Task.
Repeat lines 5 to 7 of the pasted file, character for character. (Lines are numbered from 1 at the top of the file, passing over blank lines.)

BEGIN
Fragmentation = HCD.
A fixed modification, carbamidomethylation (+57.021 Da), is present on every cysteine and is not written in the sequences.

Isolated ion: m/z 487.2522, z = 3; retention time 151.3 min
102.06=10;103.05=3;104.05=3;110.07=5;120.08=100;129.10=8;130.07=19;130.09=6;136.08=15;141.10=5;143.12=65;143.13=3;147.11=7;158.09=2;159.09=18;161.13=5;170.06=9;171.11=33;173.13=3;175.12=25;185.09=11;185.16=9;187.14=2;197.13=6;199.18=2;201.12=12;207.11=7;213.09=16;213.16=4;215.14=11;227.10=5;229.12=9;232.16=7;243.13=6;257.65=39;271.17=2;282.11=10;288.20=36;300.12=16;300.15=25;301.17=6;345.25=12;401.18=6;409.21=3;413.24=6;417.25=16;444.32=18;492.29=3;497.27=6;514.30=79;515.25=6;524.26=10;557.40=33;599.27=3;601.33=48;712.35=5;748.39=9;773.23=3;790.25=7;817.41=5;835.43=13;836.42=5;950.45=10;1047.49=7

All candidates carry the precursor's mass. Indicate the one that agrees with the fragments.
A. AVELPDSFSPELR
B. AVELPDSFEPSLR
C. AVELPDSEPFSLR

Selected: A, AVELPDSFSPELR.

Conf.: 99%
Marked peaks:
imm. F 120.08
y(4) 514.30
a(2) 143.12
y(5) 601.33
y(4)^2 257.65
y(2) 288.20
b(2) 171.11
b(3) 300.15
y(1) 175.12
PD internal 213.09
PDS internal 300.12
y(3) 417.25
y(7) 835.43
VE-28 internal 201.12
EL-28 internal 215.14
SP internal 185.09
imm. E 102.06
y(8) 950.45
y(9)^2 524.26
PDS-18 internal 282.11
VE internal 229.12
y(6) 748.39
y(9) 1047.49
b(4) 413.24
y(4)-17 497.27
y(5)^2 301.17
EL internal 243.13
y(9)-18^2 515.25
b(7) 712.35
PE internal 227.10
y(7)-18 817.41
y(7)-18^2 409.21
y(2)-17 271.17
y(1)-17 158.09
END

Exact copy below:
All candidates carry the precursor's mass. Indicate the one that agrees with the fragments.
A. AVELPDSFSPELR
B. AVELPDSFEPSLR